Reddening in the Dark

I can remember only one glorious summer when my father decided to become a gardener. To fully appreciate this wondrous event you need to know something of my father. He is a Portuguese immigrant, who came to Canada claiming on his immigration forms that he was skilled to work on a dairy farm when really he had never touched a cow. My father lived in his mind and not in his body. Every physical job for which he was hired quickly turned into an office job. Partially because his bosses didn’t want him to get hurt – he had a slim build and a tumultuous constitution – but primarily because they quickly noticed that his brilliance in accounting and management far outshone his physical prowess. Needless to say, one wouldn’t have expected him to become a gardener, nor to thrive as one. However, my father is a Portuguese immigrant for whom the romantic notion of owning and cultivating your own land in this glorious country expressed the culmination of true success.
So, he bought a property with a huge garden and for one summer he had dirt under his nails and a lovely crooked grin on his face. He was most proud of two of his growing efforts. The first was a tiny watermelon. My father loved watermelon, melancia as it is called in Portuguese. It reminded him of all that was good in a troubled childhood. That he could grow it here, in this northern land, on his property, gave him such joy.
The other thing he grew was tomatoes; so many tomatoes. I don’t know if I have ever seen such a harvest of tomatoes. But I don’t remember eating them on late summer nights; they must have been planted late. Instead, what I do remember is a huge box in the basement filled with green tomatoes and newspaper, and me sitting beside it in October wondering at how it was possible for these tomatoes to redden in the dark. Redden they did, however, and we slowly ate through the box; only a few were lost. My father never really gardened again. He was a man who lived in his mind for good and for ill, and he only occasionally came down into the joy of working the earth: tasting food and other forms of embodied living. But when he did, I remember that he was happy, alive in a way he never was otherwise.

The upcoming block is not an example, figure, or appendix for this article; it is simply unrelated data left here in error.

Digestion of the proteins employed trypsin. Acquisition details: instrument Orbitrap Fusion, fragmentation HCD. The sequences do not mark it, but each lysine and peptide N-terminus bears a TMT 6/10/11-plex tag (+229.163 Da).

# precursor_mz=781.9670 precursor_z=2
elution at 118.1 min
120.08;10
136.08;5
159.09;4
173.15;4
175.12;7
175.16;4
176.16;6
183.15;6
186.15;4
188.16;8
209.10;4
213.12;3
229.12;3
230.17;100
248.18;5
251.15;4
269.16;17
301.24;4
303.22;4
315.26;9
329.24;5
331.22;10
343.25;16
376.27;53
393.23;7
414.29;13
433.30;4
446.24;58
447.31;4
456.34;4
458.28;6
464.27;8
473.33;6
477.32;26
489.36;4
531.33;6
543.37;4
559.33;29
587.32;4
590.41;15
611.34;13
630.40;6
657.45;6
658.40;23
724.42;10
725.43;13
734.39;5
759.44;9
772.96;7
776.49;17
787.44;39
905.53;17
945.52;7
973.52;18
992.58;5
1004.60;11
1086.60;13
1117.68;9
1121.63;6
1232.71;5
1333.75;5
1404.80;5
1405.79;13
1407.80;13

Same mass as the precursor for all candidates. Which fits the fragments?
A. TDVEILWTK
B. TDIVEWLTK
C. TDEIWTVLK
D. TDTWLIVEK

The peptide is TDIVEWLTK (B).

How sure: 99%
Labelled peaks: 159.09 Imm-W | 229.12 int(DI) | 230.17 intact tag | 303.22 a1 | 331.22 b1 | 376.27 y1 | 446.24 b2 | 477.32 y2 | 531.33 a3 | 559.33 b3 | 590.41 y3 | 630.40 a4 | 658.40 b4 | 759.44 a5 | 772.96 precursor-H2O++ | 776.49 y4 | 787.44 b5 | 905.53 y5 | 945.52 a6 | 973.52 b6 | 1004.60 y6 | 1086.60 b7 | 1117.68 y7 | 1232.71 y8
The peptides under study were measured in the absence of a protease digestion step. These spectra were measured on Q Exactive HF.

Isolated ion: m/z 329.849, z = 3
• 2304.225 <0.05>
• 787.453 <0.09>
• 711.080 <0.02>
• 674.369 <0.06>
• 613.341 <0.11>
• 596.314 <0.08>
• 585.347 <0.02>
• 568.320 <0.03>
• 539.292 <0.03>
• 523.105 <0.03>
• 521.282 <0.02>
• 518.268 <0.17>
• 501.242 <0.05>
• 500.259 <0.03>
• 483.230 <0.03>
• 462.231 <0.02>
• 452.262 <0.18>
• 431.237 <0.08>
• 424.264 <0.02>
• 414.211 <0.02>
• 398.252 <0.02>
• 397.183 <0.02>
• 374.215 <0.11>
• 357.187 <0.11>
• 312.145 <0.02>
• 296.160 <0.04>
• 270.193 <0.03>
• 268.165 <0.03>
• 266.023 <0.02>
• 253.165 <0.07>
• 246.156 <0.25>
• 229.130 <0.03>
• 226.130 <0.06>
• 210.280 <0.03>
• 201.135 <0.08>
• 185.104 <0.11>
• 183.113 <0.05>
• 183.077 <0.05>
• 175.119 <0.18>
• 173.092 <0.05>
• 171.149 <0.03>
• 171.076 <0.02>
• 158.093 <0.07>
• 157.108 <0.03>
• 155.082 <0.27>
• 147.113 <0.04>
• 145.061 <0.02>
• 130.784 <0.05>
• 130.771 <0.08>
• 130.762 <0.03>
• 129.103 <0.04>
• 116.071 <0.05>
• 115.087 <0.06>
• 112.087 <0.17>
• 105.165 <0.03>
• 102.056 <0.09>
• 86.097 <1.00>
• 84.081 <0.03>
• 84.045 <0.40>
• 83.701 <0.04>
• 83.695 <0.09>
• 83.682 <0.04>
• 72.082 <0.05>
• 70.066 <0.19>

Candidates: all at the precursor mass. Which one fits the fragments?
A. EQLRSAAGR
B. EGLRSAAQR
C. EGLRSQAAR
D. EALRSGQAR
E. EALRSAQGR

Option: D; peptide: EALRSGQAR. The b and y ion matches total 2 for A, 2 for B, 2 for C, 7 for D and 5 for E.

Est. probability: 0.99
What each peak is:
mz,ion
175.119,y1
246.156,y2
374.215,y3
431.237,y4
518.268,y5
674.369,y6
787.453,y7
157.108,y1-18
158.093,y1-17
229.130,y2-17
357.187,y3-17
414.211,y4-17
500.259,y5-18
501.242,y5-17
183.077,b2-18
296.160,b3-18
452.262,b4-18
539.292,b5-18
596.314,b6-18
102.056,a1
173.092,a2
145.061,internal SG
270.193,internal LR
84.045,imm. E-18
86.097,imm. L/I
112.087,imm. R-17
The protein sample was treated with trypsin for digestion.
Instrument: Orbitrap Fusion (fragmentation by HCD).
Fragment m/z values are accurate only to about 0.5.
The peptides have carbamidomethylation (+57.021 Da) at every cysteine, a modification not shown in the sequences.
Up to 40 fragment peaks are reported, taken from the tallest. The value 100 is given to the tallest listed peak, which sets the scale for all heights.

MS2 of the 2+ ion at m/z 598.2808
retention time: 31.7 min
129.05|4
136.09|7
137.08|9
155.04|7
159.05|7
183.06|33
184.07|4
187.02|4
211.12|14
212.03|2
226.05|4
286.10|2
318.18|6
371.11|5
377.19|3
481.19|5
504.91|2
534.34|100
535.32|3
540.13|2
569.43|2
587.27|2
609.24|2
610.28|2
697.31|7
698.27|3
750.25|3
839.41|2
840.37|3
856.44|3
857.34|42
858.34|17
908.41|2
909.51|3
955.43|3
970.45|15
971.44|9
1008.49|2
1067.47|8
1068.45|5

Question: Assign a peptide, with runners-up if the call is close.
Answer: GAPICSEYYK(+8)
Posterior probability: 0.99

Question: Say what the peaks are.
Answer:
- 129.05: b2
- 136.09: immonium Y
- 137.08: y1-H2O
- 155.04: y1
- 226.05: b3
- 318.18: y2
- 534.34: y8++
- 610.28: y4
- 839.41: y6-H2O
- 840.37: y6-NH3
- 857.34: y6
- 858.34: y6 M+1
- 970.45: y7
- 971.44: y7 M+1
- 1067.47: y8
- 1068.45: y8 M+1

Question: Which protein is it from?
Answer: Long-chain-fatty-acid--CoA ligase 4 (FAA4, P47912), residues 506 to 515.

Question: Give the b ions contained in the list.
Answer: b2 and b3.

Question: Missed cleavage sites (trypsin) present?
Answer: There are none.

This year was my first year of vegetable gardening. My family will attest that enthusiasm and ecstacy over beautiful things grown by one’s own hands are genetic. I feel my father’s happy, loud voice ring in my bones as I go on and on about what has come to be. And on my dining room table sits a box of green tomatoes. I come every morning in the dark and look at them, amazed that that which was so green yesterday is tinged with vermilion today. I pick the reddest for our family dinner and leave the rest. I am gardening because my life has gone quiet and I feel called to a sustained stability. I want to understand how to live grounded in place, in God who is my source, in family, and in the tiny bits of land to which I am responsible.
It is my father who precipitated my “going quiet” and rooting down. A few years ago, it became evident that my father had dementia. Slowly, his precious mind unravelled. Remarkably, it was his capacity for numbers that left him first. I found myself arguing with him about a simple calculation, and I knew I had to stop resisting denial and support my mother on this long, frightening walk. We had all thought that my fiery father would blaze up in some quick and tragic death due to his temperament and ill health. We never imagined a long slow diminishment and dying away, a walk into the dark.